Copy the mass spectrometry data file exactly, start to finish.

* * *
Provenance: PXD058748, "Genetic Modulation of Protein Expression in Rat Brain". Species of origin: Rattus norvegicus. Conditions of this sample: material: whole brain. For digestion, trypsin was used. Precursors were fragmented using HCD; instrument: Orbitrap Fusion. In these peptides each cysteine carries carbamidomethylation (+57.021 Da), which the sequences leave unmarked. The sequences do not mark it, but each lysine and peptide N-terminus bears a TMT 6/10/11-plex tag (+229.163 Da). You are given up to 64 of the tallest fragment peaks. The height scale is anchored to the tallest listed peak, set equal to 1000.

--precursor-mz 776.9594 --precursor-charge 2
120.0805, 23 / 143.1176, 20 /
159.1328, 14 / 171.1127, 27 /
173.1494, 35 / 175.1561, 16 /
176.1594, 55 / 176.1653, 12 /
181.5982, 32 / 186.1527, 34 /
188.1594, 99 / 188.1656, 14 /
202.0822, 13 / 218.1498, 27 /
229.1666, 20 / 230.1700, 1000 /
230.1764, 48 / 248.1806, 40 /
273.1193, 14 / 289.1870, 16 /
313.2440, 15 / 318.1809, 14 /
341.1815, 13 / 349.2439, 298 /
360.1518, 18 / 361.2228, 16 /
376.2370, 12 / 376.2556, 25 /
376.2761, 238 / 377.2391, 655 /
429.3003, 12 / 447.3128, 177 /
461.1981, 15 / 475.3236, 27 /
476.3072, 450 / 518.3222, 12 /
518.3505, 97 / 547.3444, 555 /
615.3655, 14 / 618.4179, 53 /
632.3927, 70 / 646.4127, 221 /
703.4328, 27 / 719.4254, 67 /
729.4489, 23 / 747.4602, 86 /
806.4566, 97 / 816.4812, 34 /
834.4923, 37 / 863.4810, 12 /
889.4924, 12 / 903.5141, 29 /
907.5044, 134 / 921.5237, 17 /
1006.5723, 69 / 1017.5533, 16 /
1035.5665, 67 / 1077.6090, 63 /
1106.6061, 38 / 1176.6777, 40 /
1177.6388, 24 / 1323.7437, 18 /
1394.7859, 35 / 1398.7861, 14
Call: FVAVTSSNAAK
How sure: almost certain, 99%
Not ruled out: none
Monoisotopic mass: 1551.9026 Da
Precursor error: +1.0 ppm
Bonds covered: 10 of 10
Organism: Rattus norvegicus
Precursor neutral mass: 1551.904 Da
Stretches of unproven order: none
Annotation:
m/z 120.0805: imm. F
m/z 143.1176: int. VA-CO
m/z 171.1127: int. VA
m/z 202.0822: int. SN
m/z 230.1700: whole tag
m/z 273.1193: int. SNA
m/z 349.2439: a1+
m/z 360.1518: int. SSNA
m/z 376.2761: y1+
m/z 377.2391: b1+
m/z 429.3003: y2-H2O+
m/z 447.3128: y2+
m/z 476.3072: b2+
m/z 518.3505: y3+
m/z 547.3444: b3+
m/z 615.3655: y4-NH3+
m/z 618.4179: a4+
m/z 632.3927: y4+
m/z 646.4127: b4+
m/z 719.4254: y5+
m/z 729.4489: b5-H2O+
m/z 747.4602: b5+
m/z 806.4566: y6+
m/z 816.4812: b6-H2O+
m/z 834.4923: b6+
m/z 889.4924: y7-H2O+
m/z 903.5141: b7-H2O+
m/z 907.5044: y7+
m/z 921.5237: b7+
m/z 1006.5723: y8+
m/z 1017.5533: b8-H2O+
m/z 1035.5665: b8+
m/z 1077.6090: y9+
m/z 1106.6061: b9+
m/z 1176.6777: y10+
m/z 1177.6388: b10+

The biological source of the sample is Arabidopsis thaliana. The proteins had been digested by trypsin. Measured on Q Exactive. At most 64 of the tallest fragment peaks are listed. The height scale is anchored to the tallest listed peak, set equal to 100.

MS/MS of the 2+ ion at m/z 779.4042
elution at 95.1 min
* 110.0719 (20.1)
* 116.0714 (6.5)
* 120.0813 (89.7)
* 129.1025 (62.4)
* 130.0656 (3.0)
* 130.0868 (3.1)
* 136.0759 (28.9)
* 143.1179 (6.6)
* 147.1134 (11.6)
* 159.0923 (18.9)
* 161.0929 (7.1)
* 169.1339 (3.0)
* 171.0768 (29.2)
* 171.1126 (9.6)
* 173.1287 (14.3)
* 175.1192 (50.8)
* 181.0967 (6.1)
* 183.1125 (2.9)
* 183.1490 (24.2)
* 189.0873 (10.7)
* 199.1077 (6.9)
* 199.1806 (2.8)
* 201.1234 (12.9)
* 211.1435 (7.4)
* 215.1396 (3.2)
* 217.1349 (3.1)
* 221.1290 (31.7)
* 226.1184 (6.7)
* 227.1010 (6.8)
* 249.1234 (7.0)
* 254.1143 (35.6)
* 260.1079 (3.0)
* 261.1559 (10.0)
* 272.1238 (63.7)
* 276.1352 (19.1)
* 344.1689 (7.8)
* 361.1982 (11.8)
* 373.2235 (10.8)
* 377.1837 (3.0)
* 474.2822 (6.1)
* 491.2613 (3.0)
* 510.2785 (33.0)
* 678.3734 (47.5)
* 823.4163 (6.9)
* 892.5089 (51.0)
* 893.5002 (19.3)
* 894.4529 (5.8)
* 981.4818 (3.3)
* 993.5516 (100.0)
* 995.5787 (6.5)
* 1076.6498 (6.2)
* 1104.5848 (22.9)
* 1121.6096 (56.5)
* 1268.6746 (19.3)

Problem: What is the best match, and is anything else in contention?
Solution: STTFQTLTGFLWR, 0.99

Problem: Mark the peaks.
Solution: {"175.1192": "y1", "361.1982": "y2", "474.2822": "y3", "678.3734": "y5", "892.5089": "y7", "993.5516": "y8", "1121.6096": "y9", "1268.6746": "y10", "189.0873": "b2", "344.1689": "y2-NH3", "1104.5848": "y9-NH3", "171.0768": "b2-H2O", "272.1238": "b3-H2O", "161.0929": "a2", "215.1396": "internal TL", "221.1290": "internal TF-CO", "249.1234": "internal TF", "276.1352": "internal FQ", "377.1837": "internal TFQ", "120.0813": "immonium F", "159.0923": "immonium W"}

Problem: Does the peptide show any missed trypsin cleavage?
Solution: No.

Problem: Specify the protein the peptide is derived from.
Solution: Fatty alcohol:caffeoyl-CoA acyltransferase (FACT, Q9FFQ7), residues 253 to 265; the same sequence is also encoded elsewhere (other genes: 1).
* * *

Provenance: PXD058748, "Genetic Modulation of Protein Expression in Rat Brain". Species of origin: Rattus norvegicus. Conditions of this sample: material: whole brain. For digestion, trypsin was used. Precursors were fragmented using HCD; instrument: Orbitrap Fusion. In these peptides each cysteine carries carbamidomethylation (+57.021 Da), which the sequences leave unmarked. The sequences do not mark it, but each lysine and peptide N-terminus bears a TMT 6/10/11-plex tag (+229.163 Da). You are given up to 64 of the tallest fragment peaks. The height scale is anchored to the tallest listed peak, set equal to 1000.

--precursor-mz 776.9594 --precursor-charge 2
120.0805, 23 / 143.1176, 20 /
159.1328, 14 / 171.1127, 27 /
173.1494, 35 / 175.1561, 16 /
176.1594, 55 / 176.1653, 12 /
181.5982, 32 / 186.1527, 34 /
188.1594, 99 / 188.1656, 14 /
202.0822, 13 / 218.1498, 27 /
229.1666, 20 / 230.1700, 1000 /
230.1764, 48 / 248.1806, 40 /
273.1193, 14 / 289.1870, 16 /
313.2440, 15 / 318.1809, 14 /
341.1815, 13 / 349.2439, 298 /
360.1518, 18 / 361.2228, 16 /
376.2370, 12 / 376.2556, 25 /
376.2761, 238 / 377.2391, 655 /
429.3003, 12 / 447.3128, 177 /
461.1981, 15 / 475.3236, 27 /
476.3072, 450 / 518.3222, 12 /
518.3505, 97 / 547.3444, 555 /
615.3655, 14 / 618.4179, 53 /
632.3927, 70 / 646.4127, 221 /
703.4328, 27 / 719.4254, 67 /
729.4489, 23 / 747.4602, 86 /
806.4566, 97 / 816.4812, 34 /
834.4923, 37 / 863.4810, 12 /
889.4924, 12 / 903.5141, 29 /
907.5044, 134 / 921.5237, 17 /
1006.5723, 69 / 1017.5533, 16 /
1035.5665, 67 / 1077.6090, 63 /
1106.6061, 38 / 1176.6777, 40 /
1177.6388, 24 / 1323.7437, 18 /
1394.7859, 35 / 1398.7861, 14
Call: FVAVTSSNAAK
How sure: almost certain, 99%
Not ruled out: none
Monoisotopic mass: 1551.9026 Da
Precursor error: +1.0 ppm
Bonds covered: 10 of 10
Organism: Rattus norvegicus
Precursor neutral mass: 1551.904 Da
Stretches of unproven order: none
Annotation:
m/z 120.0805: imm. F
m/z 143.1176: int. VA-CO
m/z 171.1127: int. VA
m/z 202.0822: int. SN
m/z 230.1700: whole tag
m/z 273.1193: int. SNA
m/z 349.2439: a1+
m/z 360.1518: int. SSNA
m/z 376.2761: y1+
m/z 377.2391: b1+
m/z 429.3003: y2-H2O+
m/z 447.3128: y2+
m/z 476.3072: b2+
m/z 518.3505: y3+
m/z 547.3444: b3+
m/z 615.3655: y4-NH3+
m/z 618.4179: a4+
m/z 632.3927: y4+
m/z 646.4127: b4+
m/z 719.4254: y5+
m/z 729.4489: b5-H2O+
m/z 747.4602: b5+
m/z 806.4566: y6+
m/z 816.4812: b6-H2O+
m/z 834.4923: b6+
m/z 889.4924: y7-H2O+
m/z 903.5141: b7-H2O+
m/z 907.5044: y7+
m/z 921.5237: b7+
m/z 1006.5723: y8+
m/z 1017.5533: b8-H2O+
m/z 1035.5665: b8+
m/z 1077.6090: y9+
m/z 1106.6061: b9+
m/z 1176.6777: y10+
m/z 1177.6388: b10+

The biological source of the sample is Arabidopsis thaliana. The proteins had been digested by trypsin. Measured on Q Exactive. At most 64 of the tallest fragment peaks are listed. The height scale is anchored to the tallest listed peak, set equal to 100.

MS/MS of the 2+ ion at m/z 779.4042
elution at 95.1 min
* 110.0719 (20.1)
* 116.0714 (6.5)
* 120.0813 (89.7)
* 129.1025 (62.4)
* 130.0656 (3.0)
* 130.0868 (3.1)
* 136.0759 (28.9)
* 143.1179 (6.6)
* 147.1134 (11.6)
* 159.0923 (18.9)
* 161.0929 (7.1)
* 169.1339 (3.0)
* 171.0768 (29.2)
* 171.1126 (9.6)
* 173.1287 (14.3)
* 175.1192 (50.8)
* 181.0967 (6.1)
* 183.1125 (2.9)
* 183.1490 (24.2)
* 189.0873 (10.7)
* 199.1077 (6.9)
* 199.1806 (2.8)
* 201.1234 (12.9)
* 211.1435 (7.4)
* 215.1396 (3.2)
* 217.1349 (3.1)
* 221.1290 (31.7)
* 226.1184 (6.7)
* 227.1010 (6.8)
* 249.1234 (7.0)
* 254.1143 (35.6)
* 260.1079 (3.0)
* 261.1559 (10.0)
* 272.1238 (63.7)
* 276.1352 (19.1)
* 344.1689 (7.8)
* 361.1982 (11.8)
* 373.2235 (10.8)
* 377.1837 (3.0)
* 474.2822 (6.1)
* 491.2613 (3.0)
* 510.2785 (33.0)
* 678.3734 (47.5)
* 823.4163 (6.9)
* 892.5089 (51.0)
* 893.5002 (19.3)
* 894.4529 (5.8)
* 981.4818 (3.3)
* 993.5516 (100.0)
* 995.5787 (6.5)
* 1076.6498 (6.2)
* 1104.5848 (22.9)
* 1121.6096 (56.5)
* 1268.6746 (19.3)

Problem: What is the best match, and is anything else in contention?
Solution: STTFQTLTGFLWR, 0.99

Problem: Mark the peaks.
Solution: {"175.1192": "y1", "361.1982": "y2", "474.2822": "y3", "678.3734": "y5", "892.5089": "y7", "993.5516": "y8", "1121.6096": "y9", "1268.6746": "y10", "189.0873": "b2", "344.1689": "y2-NH3", "1104.5848": "y9-NH3", "171.0768": "b2-H2O", "272.1238": "b3-H2O", "161.0929": "a2", "215.1396": "internal TL", "221.1290": "internal TF-CO", "249.1234": "internal TF", "276.1352": "internal FQ", "377.1837": "internal TFQ", "120.0813": "immonium F", "159.0923": "immonium W"}

Problem: Does the peptide show any missed trypsin cleavage?
Solution: No.

Problem: Specify the protein the peptide is derived from.
Solution: Fatty alcohol:caffeoyl-CoA acyltransferase (FACT, Q9FFQ7), residues 253 to 265; the same sequence is also encoded elsewhere (other genes: 1).